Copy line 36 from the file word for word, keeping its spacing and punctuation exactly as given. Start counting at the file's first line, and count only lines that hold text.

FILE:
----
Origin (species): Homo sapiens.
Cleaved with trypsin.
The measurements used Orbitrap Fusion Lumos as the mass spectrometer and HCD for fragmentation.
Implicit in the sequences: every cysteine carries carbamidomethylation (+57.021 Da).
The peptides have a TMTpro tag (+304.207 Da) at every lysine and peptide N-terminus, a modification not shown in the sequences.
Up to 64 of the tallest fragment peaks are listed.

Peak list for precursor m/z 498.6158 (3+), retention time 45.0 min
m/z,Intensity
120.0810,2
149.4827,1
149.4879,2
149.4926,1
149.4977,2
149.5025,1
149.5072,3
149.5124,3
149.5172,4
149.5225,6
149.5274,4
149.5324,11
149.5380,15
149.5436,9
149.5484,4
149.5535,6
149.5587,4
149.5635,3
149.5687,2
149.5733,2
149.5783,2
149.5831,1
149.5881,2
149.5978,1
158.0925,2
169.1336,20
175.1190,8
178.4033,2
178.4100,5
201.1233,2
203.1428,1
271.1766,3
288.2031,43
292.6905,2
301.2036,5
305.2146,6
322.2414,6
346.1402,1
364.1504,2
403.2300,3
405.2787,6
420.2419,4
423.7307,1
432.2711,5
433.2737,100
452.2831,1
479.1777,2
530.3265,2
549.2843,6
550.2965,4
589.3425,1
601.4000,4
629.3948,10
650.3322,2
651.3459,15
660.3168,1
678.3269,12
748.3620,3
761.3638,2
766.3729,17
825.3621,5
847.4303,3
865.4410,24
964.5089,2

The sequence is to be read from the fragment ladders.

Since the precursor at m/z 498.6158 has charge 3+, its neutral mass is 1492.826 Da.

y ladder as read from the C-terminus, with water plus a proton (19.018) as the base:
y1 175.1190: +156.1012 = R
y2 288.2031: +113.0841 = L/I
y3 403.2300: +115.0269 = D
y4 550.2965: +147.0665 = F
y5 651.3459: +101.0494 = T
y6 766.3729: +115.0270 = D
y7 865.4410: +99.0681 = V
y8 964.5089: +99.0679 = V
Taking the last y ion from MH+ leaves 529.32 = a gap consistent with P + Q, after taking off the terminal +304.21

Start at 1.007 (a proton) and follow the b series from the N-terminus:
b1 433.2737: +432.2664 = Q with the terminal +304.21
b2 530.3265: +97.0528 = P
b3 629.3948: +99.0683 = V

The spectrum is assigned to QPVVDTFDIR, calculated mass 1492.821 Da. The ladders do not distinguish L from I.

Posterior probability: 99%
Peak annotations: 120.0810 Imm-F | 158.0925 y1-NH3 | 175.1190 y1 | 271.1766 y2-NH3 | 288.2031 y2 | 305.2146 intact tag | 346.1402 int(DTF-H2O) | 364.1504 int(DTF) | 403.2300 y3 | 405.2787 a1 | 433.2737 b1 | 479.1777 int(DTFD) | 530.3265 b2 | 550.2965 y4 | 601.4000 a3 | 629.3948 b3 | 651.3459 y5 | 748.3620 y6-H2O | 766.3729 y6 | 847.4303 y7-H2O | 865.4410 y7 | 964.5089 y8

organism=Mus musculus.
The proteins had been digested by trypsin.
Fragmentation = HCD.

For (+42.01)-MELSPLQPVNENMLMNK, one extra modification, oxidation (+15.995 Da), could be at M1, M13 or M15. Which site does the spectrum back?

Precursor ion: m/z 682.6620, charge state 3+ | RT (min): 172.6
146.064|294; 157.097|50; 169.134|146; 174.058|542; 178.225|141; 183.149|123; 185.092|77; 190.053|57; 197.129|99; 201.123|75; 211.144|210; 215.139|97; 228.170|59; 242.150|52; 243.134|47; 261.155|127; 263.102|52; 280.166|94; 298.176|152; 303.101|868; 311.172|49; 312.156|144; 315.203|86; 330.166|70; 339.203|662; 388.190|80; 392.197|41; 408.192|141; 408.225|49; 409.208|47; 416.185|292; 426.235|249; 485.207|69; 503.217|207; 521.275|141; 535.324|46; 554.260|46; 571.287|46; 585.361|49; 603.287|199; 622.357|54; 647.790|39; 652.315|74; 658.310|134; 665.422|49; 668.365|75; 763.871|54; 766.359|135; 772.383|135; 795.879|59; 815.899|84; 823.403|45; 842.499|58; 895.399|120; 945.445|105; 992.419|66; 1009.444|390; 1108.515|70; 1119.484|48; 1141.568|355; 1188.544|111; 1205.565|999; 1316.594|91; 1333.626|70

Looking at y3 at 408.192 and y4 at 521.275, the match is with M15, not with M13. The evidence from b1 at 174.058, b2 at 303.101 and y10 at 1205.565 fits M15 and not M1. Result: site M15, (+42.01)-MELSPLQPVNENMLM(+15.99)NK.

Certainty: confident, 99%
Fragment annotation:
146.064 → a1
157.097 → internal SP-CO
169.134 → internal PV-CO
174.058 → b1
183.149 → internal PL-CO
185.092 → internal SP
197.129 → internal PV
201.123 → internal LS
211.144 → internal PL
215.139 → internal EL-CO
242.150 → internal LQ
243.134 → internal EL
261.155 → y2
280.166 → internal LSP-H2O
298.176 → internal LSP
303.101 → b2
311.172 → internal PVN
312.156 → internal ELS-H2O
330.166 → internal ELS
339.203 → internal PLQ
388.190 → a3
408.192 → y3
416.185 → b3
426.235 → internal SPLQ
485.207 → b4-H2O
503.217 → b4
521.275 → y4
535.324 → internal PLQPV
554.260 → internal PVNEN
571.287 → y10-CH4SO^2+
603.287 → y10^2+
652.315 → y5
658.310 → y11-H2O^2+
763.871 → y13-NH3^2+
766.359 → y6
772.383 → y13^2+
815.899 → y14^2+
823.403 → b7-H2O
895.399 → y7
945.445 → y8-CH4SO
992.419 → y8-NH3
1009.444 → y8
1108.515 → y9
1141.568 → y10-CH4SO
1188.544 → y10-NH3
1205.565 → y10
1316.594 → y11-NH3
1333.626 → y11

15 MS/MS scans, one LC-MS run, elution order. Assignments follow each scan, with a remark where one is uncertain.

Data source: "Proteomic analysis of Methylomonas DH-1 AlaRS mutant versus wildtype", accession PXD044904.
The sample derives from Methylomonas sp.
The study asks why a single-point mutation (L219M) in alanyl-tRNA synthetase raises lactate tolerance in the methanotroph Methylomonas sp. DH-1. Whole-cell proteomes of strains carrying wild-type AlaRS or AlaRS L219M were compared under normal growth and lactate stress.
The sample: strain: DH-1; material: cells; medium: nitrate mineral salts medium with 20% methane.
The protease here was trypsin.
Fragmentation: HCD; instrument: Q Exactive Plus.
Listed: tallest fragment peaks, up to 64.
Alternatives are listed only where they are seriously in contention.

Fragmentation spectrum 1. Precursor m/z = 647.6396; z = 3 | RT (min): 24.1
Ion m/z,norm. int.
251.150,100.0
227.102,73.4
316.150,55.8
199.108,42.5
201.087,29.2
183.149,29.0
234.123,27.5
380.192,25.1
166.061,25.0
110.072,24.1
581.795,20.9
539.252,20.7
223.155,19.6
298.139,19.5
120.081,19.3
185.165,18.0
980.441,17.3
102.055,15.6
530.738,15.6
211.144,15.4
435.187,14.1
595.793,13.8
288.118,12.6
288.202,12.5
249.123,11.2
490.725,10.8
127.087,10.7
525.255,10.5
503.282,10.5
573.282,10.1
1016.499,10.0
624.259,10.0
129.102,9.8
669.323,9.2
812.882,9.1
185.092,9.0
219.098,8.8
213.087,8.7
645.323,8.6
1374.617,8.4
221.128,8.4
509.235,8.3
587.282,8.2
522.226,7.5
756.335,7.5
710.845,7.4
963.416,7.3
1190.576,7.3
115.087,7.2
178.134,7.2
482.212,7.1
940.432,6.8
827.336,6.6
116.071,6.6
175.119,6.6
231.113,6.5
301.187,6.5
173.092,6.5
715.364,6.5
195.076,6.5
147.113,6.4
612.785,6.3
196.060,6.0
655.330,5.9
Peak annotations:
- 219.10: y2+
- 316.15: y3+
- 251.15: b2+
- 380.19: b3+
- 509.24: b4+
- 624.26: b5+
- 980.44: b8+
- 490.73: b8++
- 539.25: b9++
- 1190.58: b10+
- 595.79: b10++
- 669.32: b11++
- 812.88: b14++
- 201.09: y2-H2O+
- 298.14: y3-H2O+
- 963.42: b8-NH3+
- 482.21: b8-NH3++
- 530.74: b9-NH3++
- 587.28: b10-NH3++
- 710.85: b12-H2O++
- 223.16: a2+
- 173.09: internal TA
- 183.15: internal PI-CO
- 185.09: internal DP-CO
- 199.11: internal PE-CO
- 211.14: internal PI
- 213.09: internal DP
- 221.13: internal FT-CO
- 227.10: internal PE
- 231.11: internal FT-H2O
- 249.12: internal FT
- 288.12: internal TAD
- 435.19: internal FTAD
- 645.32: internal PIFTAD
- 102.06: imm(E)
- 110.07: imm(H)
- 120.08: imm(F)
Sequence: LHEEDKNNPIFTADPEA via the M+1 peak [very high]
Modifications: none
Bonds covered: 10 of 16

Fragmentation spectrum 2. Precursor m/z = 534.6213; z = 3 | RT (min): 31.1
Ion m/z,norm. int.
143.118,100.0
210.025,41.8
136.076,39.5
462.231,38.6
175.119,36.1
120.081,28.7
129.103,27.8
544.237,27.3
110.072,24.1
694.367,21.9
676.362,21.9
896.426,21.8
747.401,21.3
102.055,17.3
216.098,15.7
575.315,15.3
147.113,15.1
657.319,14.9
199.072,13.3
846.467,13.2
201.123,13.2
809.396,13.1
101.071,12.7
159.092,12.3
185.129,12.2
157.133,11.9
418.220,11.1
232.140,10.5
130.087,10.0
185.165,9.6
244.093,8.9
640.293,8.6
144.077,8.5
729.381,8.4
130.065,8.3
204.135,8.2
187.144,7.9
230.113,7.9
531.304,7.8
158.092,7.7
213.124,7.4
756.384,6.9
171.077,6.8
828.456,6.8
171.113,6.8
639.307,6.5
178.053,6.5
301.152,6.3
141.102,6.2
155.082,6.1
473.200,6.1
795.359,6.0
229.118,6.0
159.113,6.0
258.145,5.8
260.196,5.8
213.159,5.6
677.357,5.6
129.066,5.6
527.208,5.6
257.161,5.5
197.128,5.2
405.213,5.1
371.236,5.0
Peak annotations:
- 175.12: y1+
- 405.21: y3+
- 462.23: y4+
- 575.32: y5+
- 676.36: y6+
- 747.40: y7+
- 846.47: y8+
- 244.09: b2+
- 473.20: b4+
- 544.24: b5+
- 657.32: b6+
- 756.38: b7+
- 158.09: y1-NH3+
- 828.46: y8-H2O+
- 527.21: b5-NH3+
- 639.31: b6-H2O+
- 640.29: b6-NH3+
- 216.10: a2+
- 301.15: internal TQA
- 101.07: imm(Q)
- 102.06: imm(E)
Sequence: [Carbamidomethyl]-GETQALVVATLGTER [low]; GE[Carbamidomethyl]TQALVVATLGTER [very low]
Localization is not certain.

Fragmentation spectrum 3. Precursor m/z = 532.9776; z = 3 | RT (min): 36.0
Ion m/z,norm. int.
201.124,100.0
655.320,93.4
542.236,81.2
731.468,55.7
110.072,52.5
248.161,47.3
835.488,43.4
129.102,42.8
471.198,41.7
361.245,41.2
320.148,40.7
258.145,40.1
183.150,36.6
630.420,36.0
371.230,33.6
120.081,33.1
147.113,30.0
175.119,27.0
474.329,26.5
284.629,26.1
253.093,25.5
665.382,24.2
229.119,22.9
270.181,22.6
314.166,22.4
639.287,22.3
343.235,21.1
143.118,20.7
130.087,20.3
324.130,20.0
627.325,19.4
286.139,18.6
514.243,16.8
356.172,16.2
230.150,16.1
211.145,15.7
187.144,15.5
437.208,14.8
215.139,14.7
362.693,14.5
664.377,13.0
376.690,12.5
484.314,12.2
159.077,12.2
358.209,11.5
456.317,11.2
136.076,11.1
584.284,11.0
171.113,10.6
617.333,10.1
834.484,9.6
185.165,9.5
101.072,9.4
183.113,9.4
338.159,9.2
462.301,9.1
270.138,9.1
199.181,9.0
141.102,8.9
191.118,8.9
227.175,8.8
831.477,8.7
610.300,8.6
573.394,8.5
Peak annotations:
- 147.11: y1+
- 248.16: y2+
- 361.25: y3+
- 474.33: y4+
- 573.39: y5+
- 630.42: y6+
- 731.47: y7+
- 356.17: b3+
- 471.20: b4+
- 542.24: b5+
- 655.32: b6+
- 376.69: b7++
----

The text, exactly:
178.4033,2